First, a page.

In the short-term, study literature has provided "insufficient support" for the prosthesis, with pessimal results for the procedure.[9]: 168 [10] However, more long-term results (such as those from the seven-year follow-up on TOPS implants) have been encouraging, albeit limited by patient sample size.[5]

See also


  1. ^ a b c Coric, D. (2014). "Spinal technologies not available in the United States: An editorial". Neurosurgery. 61 (Supplement 1): 26–29. doi:10.1227/NEU.0000000000000398. PMID 25032526.
  2. ^ a b c d e Serhan, H.; Mhatre, D.; Defossez, H.; Bono, C.M. (2011). "Motion-preserving technologies for degenerative lumbar spine: The past, present, and future horizons" (PDF). International Journal of Spine Surgery. 5 (3): 75–89. doi:10.1016/j.esas.2011.05.001. PMC 4365627. PMID 25802672.
  3. ^ "A Pivotal Study of a Facet Replacement System to Treat Spinal Stenosis". U.S. National Institutes of Health. 9 September 2015. Retrieved 17 February 2016.
  4. ^ Goel, V.K.; Mehta, A.; Jangra, J.; Faizan, A.; Kiapour, A.; Hoy, R.W.; Fauth, A.R. (2007). "Anatomic Facet Replacement System (AFRS) Restoration of Lumbar Segment Mechanics to Intact: A Finite Element Study and In Vitro Cadaver Investigation". International Journal of Spine Surgery. 1 (1): 46–54. doi:10.1016/SASJ-2006-0010-RR. PMC 4365566. PMID 25802578.
  5. ^ a b Anekstein, Y.; Floman, Y.; Smorgick, Y.; Rand, N.; Millgram, M.; Mirovsky, Y. (2015). "Seven years follow-up for total lumbar facet joint replacement (TOPS) in the management of lumbar spinal stenosis and degenerative spondylolisthesis" (PDF). European Spine Journal. 24 (10): 2306–14. doi:10.1007/s00586-015-3850-0. PMID 25749724. S2CID 8870015. Archived from the original (PDF) on 19 January 2016. Retrieved 17 February 2016.
  6. ^ "Safety and Effectiveness Study of the TOPS System, a Total Posterior Arthroplasty Implant Designed to Alleviate Pain Resulting From Moderate to Severe Lumbar Stenosis". U.S. National Institutes of Health. 17 May 2011. Retrieved 17 February 2016.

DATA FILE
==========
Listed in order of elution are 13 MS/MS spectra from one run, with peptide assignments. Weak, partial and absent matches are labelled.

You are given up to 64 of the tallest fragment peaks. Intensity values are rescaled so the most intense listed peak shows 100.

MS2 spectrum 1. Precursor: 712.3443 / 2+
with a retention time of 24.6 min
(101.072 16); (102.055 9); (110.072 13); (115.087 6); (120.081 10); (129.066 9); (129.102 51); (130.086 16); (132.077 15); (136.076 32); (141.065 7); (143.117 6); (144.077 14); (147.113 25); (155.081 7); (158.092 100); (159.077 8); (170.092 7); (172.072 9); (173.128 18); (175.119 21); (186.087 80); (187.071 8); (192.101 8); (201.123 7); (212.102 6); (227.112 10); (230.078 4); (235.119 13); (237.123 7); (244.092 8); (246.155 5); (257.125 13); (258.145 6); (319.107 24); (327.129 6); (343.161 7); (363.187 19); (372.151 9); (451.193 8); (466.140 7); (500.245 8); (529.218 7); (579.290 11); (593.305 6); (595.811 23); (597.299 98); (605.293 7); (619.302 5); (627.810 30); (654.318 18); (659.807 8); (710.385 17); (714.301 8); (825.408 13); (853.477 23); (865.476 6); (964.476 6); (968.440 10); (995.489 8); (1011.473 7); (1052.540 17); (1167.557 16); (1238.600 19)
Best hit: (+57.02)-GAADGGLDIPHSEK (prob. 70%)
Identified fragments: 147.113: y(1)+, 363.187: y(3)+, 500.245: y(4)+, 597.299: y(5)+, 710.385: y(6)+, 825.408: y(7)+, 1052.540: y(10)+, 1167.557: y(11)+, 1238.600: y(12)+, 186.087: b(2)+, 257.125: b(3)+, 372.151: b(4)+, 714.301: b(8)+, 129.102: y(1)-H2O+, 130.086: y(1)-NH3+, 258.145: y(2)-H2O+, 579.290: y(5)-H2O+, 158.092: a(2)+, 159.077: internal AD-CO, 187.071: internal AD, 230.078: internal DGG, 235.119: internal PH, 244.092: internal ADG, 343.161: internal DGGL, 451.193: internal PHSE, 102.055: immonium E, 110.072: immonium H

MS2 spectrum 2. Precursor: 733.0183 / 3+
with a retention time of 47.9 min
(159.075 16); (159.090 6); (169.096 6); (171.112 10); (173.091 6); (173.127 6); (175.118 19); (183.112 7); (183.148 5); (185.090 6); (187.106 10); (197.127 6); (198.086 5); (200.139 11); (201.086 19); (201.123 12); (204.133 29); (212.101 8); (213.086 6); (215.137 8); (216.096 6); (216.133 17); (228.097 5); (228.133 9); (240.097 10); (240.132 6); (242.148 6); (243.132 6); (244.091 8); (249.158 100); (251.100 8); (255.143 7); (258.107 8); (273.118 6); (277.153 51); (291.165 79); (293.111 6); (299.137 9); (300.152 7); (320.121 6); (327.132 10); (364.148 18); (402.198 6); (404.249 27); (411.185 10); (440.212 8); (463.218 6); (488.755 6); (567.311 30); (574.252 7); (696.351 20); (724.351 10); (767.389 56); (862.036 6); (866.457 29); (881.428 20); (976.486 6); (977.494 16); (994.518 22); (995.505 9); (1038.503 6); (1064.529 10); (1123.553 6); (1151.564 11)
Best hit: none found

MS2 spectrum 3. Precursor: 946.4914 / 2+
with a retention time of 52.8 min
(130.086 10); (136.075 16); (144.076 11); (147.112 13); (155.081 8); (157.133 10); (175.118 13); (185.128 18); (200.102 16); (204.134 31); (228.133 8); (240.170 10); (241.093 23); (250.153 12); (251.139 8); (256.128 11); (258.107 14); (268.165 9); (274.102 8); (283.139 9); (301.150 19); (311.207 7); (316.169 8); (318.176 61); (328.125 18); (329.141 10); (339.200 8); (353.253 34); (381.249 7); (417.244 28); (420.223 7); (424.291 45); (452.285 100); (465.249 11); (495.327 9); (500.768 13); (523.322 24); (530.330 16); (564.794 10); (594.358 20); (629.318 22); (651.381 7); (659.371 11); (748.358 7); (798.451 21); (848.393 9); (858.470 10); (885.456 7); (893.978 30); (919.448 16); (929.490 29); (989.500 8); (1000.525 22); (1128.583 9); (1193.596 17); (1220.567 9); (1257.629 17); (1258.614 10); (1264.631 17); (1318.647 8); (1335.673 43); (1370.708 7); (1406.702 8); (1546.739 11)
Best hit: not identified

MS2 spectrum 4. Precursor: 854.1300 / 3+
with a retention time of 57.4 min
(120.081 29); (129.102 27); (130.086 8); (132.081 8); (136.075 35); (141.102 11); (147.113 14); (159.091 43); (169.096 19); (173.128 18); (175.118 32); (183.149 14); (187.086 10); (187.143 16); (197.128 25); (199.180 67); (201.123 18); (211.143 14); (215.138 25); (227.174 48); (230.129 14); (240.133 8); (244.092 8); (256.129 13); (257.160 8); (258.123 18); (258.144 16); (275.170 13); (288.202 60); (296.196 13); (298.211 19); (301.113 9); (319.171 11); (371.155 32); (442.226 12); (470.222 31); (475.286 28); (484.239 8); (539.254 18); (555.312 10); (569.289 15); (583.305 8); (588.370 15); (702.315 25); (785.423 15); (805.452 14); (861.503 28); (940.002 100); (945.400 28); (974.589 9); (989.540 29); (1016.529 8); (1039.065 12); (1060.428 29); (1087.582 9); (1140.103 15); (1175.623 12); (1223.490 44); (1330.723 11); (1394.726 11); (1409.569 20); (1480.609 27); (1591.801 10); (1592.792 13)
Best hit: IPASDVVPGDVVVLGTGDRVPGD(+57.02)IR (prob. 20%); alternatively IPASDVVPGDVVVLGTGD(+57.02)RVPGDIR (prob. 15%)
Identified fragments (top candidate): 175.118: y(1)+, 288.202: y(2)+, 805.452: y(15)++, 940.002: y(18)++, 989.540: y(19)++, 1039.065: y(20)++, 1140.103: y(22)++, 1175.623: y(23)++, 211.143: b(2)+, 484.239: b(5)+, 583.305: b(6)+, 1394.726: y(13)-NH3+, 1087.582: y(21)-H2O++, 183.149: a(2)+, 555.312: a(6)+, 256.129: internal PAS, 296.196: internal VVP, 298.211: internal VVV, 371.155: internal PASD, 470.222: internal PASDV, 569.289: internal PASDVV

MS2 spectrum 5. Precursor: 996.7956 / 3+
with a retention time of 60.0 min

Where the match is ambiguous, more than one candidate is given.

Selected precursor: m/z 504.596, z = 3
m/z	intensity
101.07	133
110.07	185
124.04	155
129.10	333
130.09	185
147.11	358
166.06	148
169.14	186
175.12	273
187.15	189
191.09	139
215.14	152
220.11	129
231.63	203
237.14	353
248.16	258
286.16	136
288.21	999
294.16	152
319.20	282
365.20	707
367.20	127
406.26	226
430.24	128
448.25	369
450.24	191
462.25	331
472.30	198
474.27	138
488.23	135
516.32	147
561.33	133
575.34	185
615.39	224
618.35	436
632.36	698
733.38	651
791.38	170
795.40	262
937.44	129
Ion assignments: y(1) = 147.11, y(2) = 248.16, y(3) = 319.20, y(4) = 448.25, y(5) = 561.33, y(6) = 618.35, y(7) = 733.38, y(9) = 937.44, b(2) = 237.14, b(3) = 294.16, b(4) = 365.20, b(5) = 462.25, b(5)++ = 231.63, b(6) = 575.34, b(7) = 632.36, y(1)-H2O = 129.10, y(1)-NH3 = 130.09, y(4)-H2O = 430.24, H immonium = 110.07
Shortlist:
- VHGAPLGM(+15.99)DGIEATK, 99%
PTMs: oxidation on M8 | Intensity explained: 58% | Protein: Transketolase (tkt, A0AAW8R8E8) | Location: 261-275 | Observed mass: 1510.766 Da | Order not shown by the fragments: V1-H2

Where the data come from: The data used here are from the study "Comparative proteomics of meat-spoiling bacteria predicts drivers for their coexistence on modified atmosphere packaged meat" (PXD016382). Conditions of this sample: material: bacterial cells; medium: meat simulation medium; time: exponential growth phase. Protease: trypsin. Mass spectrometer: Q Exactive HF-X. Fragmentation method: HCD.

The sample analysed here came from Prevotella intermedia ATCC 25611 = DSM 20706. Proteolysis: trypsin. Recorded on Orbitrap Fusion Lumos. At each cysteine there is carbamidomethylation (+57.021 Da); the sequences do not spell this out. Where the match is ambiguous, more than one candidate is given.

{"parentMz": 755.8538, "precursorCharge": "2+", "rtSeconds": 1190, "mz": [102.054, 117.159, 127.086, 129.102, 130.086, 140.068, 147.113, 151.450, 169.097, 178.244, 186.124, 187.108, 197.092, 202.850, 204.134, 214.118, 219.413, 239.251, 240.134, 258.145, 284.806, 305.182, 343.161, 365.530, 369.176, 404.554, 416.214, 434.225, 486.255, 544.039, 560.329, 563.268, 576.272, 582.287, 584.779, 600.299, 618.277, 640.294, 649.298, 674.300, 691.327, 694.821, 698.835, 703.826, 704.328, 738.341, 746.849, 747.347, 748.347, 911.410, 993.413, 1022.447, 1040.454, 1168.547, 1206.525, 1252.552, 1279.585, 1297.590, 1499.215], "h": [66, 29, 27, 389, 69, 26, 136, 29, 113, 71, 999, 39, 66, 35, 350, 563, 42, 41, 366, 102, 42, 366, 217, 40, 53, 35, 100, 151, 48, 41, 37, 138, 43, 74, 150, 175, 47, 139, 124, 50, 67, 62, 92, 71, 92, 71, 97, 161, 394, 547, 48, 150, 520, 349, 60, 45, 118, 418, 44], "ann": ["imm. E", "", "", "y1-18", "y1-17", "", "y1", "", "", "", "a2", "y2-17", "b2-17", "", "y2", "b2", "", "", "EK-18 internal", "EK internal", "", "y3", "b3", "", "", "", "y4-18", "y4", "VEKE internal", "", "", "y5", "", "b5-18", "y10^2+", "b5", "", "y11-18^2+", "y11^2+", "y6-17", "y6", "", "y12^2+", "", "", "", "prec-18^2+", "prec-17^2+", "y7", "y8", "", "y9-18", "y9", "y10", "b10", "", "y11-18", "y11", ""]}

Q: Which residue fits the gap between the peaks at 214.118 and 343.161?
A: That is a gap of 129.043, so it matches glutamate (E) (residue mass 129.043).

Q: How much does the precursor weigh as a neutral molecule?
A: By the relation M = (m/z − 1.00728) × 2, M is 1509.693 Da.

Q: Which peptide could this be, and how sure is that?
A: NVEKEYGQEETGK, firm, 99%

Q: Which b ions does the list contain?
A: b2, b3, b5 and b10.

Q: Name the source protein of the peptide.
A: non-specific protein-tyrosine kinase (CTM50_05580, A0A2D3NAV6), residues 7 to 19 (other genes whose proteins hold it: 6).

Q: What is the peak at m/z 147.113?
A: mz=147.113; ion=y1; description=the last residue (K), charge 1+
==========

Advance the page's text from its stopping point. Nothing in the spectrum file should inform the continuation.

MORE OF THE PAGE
7. ^ Voronov, L.I.; Harvey, R.M.; Sjovold, S.G.; et al. (2009). "Kinematics of total facet replacement (TFAS-TL) with total disc replacement". International Journal of Spine Surgery. 3 (3): 85–90. doi:10.1016/j.esas.2009.09.002. PMC 4365598. PMID 25802631.
  8. ^ "Total Facet Arthroplasty System®(TFAS®) Clinical Trial". U.S. National Institutes of Health. 4 February 2009. Retrieved 17 February 2016.
  9. ^ Gil, K.S.L. (2013). "Chapter 12: Anesthesia for Spinal Cord Injury Surgery". In Mongan, P.D.; Soriano, S.G.; Sloan, T.B. (eds.). A Practical Approach to Neuroanesthesia. Philadelphia, PA: Lippincott Williams & Wilkins. pp. 148–191. ISBN 9781451173154. Retrieved 17 February 2016.
  10. ^ Ozer, A.F.; Suzer, T.; Sasani, M.; Oktenoglu, T.; Cezayirli, P.; Marandi, H.J.; Erbulut, D.U. (2015). "Simple facet joint repair with dynamic pedicular system: Technical note and case series". Journal of Craniovertebral Junction & Spine. 6 (2): 65–68. doi:10.4103/0974-8237.156049. PMC 4426524. PMID 25972711.

Further reading